Why India lags in innovation4 min read . Updated: 29 Mar 2016, 11:20 PM IST
International patent applications filed from India dropped to 1,423 last yearas compared to Japan's 44,235, China's 29,846 and South Korea's 14,626 in the same period
Prime Minister Narendra Modi’s flagship Make in India initiative seems to be a grand success. It has notched up overseas investment commitments of more than $400 billion over the past two years. India will have turned a new leaf in attracting foreign direct investment if these commitments are realized.
The government plans to create 100 million new factory jobs by 2022 and increase manufacturing’s share in the economy to 25% during the next six years. That India is open to international business and willing to remove all regulatory hurdles to embrace foreign capital has become a clarion call of Modi and his finance minister almost on a daily basis.
But, in one area, the Make in India programme is yet to generate positive results. This is the area of “incidence and location of innovation", which is a pre-requisite for generating new knowledge in science and technology.
Consider international patent applications filed from India to assess the innovative activity generated by the much-publicized Make in India initiative. According to figures released by the Geneva-based World Intellectual Property Organization under the Patent Cooperation Treaty, international patent applications filed from India dropped to 1,423 last year—as compared to Japan’s 44,235, China’s 29,846 and South Korea’s 14,626 in the same period.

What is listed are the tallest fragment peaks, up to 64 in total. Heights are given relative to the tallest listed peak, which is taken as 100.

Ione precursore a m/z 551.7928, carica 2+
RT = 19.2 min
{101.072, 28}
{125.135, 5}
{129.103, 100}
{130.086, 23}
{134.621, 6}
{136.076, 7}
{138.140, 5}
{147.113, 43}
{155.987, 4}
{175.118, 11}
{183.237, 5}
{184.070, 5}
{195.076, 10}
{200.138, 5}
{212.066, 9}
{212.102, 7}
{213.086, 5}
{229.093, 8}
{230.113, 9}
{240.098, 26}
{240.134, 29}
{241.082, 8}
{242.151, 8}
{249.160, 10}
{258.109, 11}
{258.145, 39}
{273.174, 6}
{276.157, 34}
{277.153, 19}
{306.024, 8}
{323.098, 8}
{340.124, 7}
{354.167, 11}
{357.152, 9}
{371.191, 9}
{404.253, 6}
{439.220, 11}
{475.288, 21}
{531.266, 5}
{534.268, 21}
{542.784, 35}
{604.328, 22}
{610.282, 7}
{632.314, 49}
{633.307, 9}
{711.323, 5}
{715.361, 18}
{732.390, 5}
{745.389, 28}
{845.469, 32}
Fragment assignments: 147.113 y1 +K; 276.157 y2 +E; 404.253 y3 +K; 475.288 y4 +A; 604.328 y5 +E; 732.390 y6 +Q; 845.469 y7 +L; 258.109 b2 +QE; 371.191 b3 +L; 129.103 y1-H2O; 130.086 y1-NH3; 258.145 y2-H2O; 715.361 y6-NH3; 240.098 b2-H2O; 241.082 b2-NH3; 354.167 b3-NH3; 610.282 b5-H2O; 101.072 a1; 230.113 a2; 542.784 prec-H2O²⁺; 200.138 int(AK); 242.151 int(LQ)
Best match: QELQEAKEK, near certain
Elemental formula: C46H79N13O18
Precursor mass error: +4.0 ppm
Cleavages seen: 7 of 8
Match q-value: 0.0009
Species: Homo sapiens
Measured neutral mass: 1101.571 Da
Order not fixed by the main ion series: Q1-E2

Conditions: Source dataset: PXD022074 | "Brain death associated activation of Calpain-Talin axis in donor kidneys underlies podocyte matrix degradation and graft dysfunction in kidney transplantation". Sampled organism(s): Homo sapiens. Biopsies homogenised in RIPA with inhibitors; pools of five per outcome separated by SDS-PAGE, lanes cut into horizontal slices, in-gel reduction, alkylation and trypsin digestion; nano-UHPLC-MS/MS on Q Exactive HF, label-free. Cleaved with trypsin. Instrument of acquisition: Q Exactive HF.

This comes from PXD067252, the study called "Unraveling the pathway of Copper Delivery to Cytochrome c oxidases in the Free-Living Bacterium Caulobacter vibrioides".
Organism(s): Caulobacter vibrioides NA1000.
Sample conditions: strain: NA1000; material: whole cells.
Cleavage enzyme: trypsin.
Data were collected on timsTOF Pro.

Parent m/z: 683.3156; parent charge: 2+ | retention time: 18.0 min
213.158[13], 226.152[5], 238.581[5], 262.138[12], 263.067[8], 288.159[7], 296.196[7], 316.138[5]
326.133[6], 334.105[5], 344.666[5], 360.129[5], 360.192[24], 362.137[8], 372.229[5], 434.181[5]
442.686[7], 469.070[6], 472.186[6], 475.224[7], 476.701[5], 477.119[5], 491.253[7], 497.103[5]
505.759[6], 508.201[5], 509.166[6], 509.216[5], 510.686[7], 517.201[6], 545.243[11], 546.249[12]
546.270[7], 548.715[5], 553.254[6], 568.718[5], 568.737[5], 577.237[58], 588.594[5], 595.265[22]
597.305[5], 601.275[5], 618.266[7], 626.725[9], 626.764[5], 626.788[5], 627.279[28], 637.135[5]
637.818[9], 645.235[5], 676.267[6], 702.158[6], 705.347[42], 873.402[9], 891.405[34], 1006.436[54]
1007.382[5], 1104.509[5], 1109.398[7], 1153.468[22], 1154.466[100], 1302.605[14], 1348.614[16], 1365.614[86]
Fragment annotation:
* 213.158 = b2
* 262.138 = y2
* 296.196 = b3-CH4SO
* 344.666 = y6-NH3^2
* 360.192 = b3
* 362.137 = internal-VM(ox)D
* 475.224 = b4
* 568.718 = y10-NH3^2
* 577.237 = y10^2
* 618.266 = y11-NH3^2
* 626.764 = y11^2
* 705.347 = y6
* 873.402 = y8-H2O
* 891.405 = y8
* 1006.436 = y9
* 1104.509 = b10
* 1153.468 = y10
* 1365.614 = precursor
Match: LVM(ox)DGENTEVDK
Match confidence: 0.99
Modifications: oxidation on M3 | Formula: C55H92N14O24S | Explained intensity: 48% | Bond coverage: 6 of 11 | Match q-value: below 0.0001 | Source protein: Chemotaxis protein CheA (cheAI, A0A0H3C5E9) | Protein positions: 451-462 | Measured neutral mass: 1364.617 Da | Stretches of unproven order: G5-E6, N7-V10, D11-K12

In 2014, Indian research and manufacturing entities, both in the private and public sector, filed 1,428 international patent applications as compared to 42,381 by Japan, 25,548 by China, and 13,117 by South Korea.
The US, numero uno in the arena of innovation and inventions thanks to the sustained large-scale public funding to the Centers for Disease Control and Prevention and the defense department, filed 57,385 international patent applications last year.
Surprisingly, the filing of patent applications by Indian firms and research departments over the past three years remained almost flat with 1,320 in 2013, 1,428 in 2014 and 1,423 in 2015.
While the US, Japan, China and South Korea continue to dominate global patent activity, India remains a bit player. China, a late entrant into the world of innovation and inventions, is now racing ahead in its long march to be the world’s champion of the latest technologies. It has developed technologies across areas, including solar technologies for harnessing renewable power.
China’s Huawei Technologies, with 3,898 patent applications, almost three times the number of patent applications filed from India, ranks first among companies in the world.
Paradoxically, at a time when India has eclipsed China as the world’s fastest growing major economy with its gross domestic product forecast to increase to 7.6% in the fiscal year through March, it has performed poorly in generating measurable innovative activity.
Despite sending an orbiter to Mars and making strides in fields such as pharmaceutical products, India is nowhere to be seen on the international science and technology radar.